versión impresa ISSN 0325-7541
Rev. argent. microbiol. vol.44 no.1 Ciudad Autónoma de Buenos Aires ene./mar. 2012
Performance of a commercial assay for the diagnosis of influenza A (H1N1) infection in comparison to the Centers for Disease Control and Prevention protocol of real time RT-PCR
María G. Barbás1*, Sandra V. Gallego1, Gonzalo M. Castro1, Elsa Baumeister2, Silvia Kademian1, Juan De Leon1, Analía Cudolá1
'Laboratorio Central del Ministerio de Salud de la Provincia de Córdoba, Tránsito Cáceres de Allende 421 (5000) Córdoba;
2INEI-ANLIS Dr Carlos G. Malbrán, Ciudad Autónoma de Buenos Aires. Argentina.
*Correspondence. E-mail. email@example.com
At the time of influenza A (H1N1) emergency, the WHO responded with remarkable speed by releasing guidelines and a protocol for a real-time RT-PCR assay (rRT-PCR). The aim of the present study was to evalúate the performance of the "Real Time Ready Influenza A/H1N1 Detection Set" (June 2009)-Roche kit in comparison to the CDC reference rRT-PCR protocol. The overall sensitivity of the Roche assay for detection of the Inf A gene in the presence or absence of the H1 gene was 74.5 %. The sensitivity for detecting samples that were only positive for the Inf A gene (absence of the H1 gene) was 53.3 % whereas the sensitivity for H1N1-positive samples (presence of the Inf A gene and any other swine gene) was 76.4 %. The specificity of the assay was 97.1 %. A new version of the kit (November 2009) is now available, and a recent evaluation of its performance showed good sensitivity to detect pandemic H1N1 compared to other molecular assays.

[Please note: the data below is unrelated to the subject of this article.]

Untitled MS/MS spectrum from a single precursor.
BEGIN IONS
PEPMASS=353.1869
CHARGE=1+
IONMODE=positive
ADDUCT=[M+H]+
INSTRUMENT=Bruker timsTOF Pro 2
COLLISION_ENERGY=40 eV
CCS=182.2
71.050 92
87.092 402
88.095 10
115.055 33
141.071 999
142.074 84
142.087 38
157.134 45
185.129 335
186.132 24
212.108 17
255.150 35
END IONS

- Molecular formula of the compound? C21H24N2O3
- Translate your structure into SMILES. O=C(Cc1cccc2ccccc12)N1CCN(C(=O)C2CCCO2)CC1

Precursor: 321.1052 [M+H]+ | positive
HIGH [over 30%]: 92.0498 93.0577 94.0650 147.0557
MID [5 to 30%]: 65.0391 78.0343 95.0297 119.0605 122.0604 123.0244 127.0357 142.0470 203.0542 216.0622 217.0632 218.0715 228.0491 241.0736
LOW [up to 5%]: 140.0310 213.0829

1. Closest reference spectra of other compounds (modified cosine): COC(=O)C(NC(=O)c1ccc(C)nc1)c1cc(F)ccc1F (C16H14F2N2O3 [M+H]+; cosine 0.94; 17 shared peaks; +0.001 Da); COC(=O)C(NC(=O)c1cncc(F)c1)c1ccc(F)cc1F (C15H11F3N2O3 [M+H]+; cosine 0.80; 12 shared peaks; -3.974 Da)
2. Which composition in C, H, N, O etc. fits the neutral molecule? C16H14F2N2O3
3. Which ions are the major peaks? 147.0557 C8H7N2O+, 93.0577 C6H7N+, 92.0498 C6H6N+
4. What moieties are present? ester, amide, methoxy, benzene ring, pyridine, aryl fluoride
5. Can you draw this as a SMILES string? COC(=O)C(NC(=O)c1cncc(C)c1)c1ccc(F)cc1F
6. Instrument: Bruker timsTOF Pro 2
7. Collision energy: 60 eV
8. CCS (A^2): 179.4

Key words: Pandemic; PCR; Influenza